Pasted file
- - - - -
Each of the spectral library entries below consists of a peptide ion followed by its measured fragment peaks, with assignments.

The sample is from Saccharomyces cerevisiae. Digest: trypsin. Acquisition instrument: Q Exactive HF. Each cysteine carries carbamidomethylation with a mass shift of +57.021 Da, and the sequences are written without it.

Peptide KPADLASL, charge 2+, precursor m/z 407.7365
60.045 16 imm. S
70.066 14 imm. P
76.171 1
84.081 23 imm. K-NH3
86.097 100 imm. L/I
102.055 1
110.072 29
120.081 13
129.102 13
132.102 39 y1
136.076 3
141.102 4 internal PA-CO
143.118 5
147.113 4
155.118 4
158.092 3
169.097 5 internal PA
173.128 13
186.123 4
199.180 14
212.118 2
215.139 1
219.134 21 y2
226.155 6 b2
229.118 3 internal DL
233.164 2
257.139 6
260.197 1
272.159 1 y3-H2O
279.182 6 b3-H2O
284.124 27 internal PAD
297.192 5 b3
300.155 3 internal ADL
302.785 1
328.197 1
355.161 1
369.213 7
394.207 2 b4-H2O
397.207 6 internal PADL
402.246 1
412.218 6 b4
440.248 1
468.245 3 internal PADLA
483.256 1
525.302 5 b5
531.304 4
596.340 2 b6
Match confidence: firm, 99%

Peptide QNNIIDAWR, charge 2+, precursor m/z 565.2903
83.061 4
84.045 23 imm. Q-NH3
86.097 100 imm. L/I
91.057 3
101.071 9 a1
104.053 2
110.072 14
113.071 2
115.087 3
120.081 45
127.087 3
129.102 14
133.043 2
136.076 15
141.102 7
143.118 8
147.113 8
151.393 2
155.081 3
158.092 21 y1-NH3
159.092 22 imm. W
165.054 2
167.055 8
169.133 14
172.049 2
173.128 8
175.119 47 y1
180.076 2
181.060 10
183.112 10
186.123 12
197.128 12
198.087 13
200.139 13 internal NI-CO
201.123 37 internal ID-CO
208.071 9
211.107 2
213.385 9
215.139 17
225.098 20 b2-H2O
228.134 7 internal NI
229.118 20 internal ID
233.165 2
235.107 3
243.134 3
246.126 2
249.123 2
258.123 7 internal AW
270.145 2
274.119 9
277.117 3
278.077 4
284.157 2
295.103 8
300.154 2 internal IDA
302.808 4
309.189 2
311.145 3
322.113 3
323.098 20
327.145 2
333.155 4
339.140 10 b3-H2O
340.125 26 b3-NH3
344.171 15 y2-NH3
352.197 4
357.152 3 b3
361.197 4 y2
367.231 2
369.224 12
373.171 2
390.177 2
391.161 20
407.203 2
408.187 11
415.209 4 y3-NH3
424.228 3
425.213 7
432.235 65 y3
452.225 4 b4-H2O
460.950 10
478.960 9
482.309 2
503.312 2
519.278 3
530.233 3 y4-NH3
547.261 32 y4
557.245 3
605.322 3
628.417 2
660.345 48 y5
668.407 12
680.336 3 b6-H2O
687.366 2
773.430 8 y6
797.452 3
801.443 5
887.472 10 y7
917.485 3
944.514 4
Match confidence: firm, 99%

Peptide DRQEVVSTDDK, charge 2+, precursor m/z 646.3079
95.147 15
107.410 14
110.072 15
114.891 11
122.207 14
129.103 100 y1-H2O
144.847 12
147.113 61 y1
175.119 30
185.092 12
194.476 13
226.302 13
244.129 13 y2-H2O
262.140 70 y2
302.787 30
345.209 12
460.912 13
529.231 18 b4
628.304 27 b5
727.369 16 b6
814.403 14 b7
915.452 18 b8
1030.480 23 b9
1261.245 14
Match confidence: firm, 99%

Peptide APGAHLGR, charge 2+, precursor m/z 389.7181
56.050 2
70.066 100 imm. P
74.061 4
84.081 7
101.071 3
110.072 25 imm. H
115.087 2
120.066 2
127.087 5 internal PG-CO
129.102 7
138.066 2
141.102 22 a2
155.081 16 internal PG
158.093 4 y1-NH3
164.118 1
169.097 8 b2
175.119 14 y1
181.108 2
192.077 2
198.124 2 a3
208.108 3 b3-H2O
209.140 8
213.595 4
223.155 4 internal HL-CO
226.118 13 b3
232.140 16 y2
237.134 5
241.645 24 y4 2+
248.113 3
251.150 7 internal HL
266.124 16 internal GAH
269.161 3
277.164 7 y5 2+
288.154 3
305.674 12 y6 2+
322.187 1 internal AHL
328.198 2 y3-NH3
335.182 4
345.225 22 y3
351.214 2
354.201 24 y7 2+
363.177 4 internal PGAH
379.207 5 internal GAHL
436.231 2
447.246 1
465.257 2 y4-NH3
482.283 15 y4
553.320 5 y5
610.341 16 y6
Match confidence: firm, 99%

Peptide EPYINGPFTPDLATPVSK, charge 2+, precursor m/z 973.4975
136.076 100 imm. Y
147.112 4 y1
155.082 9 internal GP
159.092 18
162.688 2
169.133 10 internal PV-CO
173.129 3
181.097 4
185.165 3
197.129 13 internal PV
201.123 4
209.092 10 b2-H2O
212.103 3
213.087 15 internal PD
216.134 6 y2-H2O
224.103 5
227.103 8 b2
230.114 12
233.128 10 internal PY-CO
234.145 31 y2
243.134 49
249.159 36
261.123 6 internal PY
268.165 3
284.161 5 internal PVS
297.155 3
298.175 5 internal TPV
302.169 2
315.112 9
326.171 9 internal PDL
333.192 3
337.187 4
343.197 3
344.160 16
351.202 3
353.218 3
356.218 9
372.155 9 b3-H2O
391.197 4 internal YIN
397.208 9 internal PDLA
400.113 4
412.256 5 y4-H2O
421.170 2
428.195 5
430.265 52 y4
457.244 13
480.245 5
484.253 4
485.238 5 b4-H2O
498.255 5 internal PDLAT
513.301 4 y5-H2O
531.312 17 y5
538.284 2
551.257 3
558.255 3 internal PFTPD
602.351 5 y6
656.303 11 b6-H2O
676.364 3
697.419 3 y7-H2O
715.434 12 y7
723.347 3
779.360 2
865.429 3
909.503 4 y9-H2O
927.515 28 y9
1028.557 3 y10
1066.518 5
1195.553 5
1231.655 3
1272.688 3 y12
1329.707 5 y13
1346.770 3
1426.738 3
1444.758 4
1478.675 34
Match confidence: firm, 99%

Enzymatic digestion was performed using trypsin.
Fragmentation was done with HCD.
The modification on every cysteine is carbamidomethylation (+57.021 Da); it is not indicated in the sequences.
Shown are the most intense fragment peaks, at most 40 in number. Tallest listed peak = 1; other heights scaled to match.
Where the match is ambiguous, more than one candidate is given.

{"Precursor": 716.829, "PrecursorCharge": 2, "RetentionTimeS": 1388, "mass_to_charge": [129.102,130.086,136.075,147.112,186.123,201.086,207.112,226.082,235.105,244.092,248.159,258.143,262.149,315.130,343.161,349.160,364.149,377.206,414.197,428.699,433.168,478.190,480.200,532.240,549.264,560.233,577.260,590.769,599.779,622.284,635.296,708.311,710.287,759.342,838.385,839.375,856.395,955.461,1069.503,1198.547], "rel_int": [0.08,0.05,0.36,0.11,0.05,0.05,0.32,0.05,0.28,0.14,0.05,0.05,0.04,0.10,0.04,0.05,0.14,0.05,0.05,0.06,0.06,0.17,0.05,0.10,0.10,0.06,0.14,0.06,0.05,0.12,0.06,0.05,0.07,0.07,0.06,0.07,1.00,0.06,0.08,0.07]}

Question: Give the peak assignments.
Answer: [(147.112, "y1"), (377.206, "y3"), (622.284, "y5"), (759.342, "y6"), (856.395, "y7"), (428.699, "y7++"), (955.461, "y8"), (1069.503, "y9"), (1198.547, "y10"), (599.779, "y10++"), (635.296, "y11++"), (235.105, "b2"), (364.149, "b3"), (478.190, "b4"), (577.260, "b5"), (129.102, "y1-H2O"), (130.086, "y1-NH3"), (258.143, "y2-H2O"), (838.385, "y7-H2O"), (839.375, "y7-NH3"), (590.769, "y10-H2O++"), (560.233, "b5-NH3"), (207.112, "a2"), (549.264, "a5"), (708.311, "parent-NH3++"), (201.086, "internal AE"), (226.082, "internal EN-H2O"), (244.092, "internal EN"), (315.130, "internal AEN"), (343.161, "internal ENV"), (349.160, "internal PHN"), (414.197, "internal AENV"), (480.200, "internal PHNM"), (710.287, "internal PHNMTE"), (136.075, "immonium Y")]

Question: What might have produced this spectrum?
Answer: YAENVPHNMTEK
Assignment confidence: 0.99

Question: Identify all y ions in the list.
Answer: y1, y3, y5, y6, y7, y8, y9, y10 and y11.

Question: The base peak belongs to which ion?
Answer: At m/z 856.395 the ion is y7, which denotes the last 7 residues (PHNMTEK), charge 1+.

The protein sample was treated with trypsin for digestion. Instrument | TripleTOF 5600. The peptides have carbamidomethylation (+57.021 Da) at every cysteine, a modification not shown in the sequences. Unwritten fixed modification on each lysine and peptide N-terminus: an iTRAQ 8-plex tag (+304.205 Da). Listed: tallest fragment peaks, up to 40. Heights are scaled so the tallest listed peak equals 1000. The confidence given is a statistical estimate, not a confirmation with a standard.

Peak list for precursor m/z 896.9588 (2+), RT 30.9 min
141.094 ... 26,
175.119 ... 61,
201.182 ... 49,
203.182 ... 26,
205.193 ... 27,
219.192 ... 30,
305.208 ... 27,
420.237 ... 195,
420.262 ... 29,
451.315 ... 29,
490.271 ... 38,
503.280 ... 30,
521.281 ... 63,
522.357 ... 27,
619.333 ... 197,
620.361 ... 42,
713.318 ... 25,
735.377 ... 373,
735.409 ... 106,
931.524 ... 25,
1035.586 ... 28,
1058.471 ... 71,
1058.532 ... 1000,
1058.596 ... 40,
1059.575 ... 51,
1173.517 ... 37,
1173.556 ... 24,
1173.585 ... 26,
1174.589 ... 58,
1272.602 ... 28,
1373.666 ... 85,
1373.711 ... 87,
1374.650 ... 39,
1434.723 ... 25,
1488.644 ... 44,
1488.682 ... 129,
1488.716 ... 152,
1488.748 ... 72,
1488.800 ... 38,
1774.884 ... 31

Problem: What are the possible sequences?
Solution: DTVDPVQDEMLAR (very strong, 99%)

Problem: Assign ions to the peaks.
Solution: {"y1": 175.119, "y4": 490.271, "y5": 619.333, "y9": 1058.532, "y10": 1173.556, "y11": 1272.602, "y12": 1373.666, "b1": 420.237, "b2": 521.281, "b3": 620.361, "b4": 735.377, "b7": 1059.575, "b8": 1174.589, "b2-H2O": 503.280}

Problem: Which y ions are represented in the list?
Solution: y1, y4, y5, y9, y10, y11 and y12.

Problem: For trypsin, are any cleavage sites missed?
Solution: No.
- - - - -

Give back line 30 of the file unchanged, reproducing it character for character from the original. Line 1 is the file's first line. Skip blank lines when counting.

257.139 6